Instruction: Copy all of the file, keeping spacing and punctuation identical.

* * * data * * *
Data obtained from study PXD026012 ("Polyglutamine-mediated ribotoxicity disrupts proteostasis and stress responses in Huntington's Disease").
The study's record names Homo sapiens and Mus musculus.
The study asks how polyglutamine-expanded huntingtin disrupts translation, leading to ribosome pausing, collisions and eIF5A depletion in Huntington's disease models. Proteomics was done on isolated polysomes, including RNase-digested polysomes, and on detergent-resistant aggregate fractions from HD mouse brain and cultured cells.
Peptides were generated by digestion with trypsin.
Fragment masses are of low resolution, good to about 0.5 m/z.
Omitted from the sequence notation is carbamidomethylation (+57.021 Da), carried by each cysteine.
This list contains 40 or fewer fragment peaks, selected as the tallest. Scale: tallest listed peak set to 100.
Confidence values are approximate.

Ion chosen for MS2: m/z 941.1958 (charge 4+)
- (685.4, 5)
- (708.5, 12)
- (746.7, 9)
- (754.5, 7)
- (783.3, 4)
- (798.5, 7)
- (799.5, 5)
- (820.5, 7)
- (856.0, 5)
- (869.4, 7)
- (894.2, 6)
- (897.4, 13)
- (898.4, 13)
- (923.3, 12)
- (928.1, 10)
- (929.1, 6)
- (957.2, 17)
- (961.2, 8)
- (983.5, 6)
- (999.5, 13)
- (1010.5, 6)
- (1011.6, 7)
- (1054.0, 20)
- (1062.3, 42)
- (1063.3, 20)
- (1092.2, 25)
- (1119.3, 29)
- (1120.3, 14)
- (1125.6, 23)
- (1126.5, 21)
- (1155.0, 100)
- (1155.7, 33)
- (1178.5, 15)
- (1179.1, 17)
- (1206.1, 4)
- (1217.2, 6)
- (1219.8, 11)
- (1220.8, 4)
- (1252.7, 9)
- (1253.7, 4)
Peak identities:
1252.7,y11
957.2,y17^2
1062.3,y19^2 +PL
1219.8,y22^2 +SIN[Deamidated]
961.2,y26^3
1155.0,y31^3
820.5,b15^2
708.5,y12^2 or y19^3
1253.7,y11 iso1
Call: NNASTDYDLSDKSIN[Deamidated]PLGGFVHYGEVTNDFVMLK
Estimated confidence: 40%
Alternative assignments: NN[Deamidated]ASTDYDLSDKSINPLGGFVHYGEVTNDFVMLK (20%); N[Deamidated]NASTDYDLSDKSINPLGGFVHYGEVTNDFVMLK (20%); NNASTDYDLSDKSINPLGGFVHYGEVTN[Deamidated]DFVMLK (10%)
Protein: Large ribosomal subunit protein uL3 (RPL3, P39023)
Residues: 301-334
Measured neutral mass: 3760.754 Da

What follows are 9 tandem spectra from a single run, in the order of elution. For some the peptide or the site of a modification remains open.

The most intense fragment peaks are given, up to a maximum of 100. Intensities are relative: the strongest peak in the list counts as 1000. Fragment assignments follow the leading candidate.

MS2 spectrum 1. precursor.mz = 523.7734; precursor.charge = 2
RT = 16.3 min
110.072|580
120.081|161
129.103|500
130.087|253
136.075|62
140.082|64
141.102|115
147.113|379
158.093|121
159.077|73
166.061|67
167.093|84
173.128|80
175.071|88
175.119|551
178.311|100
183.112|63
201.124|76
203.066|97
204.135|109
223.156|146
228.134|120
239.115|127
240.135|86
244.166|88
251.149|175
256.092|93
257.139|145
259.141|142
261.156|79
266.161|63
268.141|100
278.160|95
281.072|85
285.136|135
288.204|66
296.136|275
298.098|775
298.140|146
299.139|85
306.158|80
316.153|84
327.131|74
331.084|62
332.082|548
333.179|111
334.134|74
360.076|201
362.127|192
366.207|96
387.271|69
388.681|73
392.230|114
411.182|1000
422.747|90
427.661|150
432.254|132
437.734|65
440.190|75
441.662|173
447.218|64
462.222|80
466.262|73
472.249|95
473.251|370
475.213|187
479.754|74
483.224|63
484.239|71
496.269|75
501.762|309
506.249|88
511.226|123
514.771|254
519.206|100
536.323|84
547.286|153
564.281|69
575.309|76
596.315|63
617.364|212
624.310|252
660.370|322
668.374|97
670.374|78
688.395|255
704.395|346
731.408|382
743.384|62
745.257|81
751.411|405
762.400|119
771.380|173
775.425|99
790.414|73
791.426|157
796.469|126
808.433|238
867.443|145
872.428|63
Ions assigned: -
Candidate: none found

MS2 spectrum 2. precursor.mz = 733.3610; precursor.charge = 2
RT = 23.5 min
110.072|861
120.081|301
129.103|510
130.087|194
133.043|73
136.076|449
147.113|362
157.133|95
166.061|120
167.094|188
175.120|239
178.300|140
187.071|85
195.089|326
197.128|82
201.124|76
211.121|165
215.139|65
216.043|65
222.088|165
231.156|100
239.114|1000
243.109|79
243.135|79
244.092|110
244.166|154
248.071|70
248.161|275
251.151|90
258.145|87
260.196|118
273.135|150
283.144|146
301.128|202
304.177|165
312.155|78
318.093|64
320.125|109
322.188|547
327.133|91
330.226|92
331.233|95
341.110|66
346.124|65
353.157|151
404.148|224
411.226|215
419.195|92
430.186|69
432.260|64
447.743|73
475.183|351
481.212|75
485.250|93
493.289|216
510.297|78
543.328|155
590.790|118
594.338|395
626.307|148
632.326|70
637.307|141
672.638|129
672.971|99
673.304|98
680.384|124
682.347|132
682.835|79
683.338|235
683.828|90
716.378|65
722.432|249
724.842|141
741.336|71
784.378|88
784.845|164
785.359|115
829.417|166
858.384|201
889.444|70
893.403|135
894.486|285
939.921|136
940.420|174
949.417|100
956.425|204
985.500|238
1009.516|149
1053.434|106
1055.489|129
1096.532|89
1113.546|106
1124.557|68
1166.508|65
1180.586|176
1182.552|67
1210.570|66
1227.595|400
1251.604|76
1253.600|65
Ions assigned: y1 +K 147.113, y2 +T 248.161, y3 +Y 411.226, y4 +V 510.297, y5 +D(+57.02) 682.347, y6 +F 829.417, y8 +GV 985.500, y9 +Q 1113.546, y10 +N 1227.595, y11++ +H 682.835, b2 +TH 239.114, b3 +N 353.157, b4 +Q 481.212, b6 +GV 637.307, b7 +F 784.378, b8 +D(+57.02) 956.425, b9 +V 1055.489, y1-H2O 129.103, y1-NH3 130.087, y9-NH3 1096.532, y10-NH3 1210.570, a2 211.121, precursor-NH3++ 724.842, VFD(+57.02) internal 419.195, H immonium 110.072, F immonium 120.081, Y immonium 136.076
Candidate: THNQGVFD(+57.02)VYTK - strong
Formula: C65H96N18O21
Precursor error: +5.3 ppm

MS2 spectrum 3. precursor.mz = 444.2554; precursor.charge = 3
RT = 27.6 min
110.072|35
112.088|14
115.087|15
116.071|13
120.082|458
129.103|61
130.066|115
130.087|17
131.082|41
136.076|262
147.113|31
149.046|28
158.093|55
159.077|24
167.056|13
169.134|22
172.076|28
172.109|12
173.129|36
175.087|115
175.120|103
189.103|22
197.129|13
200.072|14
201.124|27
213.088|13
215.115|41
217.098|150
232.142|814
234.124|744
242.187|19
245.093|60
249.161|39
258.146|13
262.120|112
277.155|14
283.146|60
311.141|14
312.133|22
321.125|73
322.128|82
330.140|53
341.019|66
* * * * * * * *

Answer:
Data obtained from study PXD026012 ("Polyglutamine-mediated ribotoxicity disrupts proteostasis and stress responses in Huntington's Disease").
The study's record names Homo sapiens and Mus musculus.
The study asks how polyglutamine-expanded huntingtin disrupts translation, leading to ribosome pausing, collisions and eIF5A depletion in Huntington's disease models. Proteomics was done on isolated polysomes, including RNase-digested polysomes, and on detergent-resistant aggregate fractions from HD mouse brain and cultured cells.
Peptides were generated by digestion with trypsin.
Fragment masses are of low resolution, good to about 0.5 m/z.
Omitted from the sequence notation is carbamidomethylation (+57.021 Da), carried by each cysteine.
This list contains 40 or fewer fragment peaks, selected as the tallest. Scale: tallest listed peak set to 100.
Confidence values are approximate.

Ion chosen for MS2: m/z 941.1958 (charge 4+)
- (685.4, 5)
- (708.5, 12)
- (746.7, 9)
- (754.5, 7)
- (783.3, 4)
- (798.5, 7)
- (799.5, 5)
- (820.5, 7)
- (856.0, 5)
- (869.4, 7)
- (894.2, 6)
- (897.4, 13)
- (898.4, 13)
- (923.3, 12)
- (928.1, 10)
- (929.1, 6)
- (957.2, 17)
- (961.2, 8)
- (983.5, 6)
- (999.5, 13)
- (1010.5, 6)
- (1011.6, 7)
- (1054.0, 20)
- (1062.3, 42)
- (1063.3, 20)
- (1092.2, 25)
- (1119.3, 29)
- (1120.3, 14)
- (1125.6, 23)
- (1126.5, 21)
- (1155.0, 100)
- (1155.7, 33)
- (1178.5, 15)
- (1179.1, 17)
- (1206.1, 4)
- (1217.2, 6)
- (1219.8, 11)
- (1220.8, 4)
- (1252.7, 9)
- (1253.7, 4)
Peak identities:
1252.7,y11
957.2,y17^2
1062.3,y19^2 +PL
1219.8,y22^2 +SIN[Deamidated]
961.2,y26^3
1155.0,y31^3
820.5,b15^2
708.5,y12^2 or y19^3
1253.7,y11 iso1
Call: NNASTDYDLSDKSIN[Deamidated]PLGGFVHYGEVTNDFVMLK
Estimated confidence: 40%
Alternative assignments: NN[Deamidated]ASTDYDLSDKSINPLGGFVHYGEVTNDFVMLK (20%); N[Deamidated]NASTDYDLSDKSINPLGGFVHYGEVTNDFVMLK (20%); NNASTDYDLSDKSINPLGGFVHYGEVTN[Deamidated]DFVMLK (10%)
Protein: Large ribosomal subunit protein uL3 (RPL3, P39023)
Residues: 301-334
Measured neutral mass: 3760.754 Da

What follows are 9 tandem spectra from a single run, in the order of elution. For some the peptide or the site of a modification remains open.

The most intense fragment peaks are given, up to a maximum of 100. Intensities are relative: the strongest peak in the list counts as 1000. Fragment assignments follow the leading candidate.

MS2 spectrum 1. precursor.mz = 523.7734; precursor.charge = 2
RT = 16.3 min
110.072|580
120.081|161
129.103|500
130.087|253
136.075|62
140.082|64
141.102|115
147.113|379
158.093|121
159.077|73
166.061|67
167.093|84
173.128|80
175.071|88
175.119|551
178.311|100
183.112|63
201.124|76
203.066|97
204.135|109
223.156|146
228.134|120
239.115|127
240.135|86
244.166|88
251.149|175
256.092|93
257.139|145
259.141|142
261.156|79
266.161|63
268.141|100
278.160|95
281.072|85
285.136|135
288.204|66
296.136|275
298.098|775
298.140|146
299.139|85
306.158|80
316.153|84
327.131|74
331.084|62
332.082|548
333.179|111
334.134|74
360.076|201
362.127|192
366.207|96
387.271|69
388.681|73
392.230|114
411.182|1000
422.747|90
427.661|150
432.254|132
437.734|65
440.190|75
441.662|173
447.218|64
462.222|80
466.262|73
472.249|95
473.251|370
475.213|187
479.754|74
483.224|63
484.239|71
496.269|75
501.762|309
506.249|88
511.226|123
514.771|254
519.206|100
536.323|84
547.286|153
564.281|69
575.309|76
596.315|63
617.364|212
624.310|252
660.370|322
668.374|97
670.374|78
688.395|255
704.395|346
731.408|382
743.384|62
745.257|81
751.411|405
762.400|119
771.380|173
775.425|99
790.414|73
791.426|157
796.469|126
808.433|238
867.443|145
872.428|63
Ions assigned: -
Candidate: none found

MS2 spectrum 2. precursor.mz = 733.3610; precursor.charge = 2
RT = 23.5 min
110.072|861
120.081|301
129.103|510
130.087|194
133.043|73
136.076|449
147.113|362
157.133|95
166.061|120
167.094|188
175.120|239
178.300|140
187.071|85
195.089|326
197.128|82
201.124|76
211.121|165
215.139|65
216.043|65
222.088|165
231.156|100
239.114|1000
243.109|79
243.135|79
244.092|110
244.166|154
248.071|70
248.161|275
251.151|90
258.145|87
260.196|118
273.135|150
283.144|146
301.128|202
304.177|165
312.155|78
318.093|64
320.125|109
322.188|547
327.133|91
330.226|92
331.233|95
341.110|66
346.124|65
353.157|151
404.148|224
411.226|215
419.195|92
430.186|69
432.260|64
447.743|73
475.183|351
481.212|75
485.250|93
493.289|216
510.297|78
543.328|155
590.790|118
594.338|395
626.307|148
632.326|70
637.307|141
672.638|129
672.971|99
673.304|98
680.384|124
682.347|132
682.835|79
683.338|235
683.828|90
716.378|65
722.432|249
724.842|141
741.336|71
784.378|88
784.845|164
785.359|115
829.417|166
858.384|201
889.444|70
893.403|135
894.486|285
939.921|136
940.420|174
949.417|100
956.425|204
985.500|238
1009.516|149
1053.434|106
1055.489|129
1096.532|89
1113.546|106
1124.557|68
1166.508|65
1180.586|176
1182.552|67
1210.570|66
1227.595|400
1251.604|76
1253.600|65
Ions assigned: y1 +K 147.113, y2 +T 248.161, y3 +Y 411.226, y4 +V 510.297, y5 +D(+57.02) 682.347, y6 +F 829.417, y8 +GV 985.500, y9 +Q 1113.546, y10 +N 1227.595, y11++ +H 682.835, b2 +TH 239.114, b3 +N 353.157, b4 +Q 481.212, b6 +GV 637.307, b7 +F 784.378, b8 +D(+57.02) 956.425, b9 +V 1055.489, y1-H2O 129.103, y1-NH3 130.087, y9-NH3 1096.532, y10-NH3 1210.570, a2 211.121, precursor-NH3++ 724.842, VFD(+57.02) internal 419.195, H immonium 110.072, F immonium 120.081, Y immonium 136.076
Candidate: THNQGVFD(+57.02)VYTK - strong
Formula: C65H96N18O21
Precursor error: +5.3 ppm

MS2 spectrum 3. precursor.mz = 444.2554; precursor.charge = 3
RT = 27.6 min
110.072|35
112.088|14
115.087|15
116.071|13
120.082|458
129.103|61
130.066|115
130.087|17
131.082|41
136.076|262
147.113|31
149.046|28
158.093|55
159.077|24
167.056|13
169.134|22
172.076|28
172.109|12
173.129|36
175.087|115
175.120|103
189.103|22
197.129|13
200.072|14
201.124|27
213.088|13
215.115|41
217.098|150
232.142|814
234.124|744
242.187|19
245.093|60
249.161|39
258.146|13
262.120|112
277.155|14
283.146|60
311.141|14
312.133|22
321.125|73
322.128|82
330.140|53
341.019|66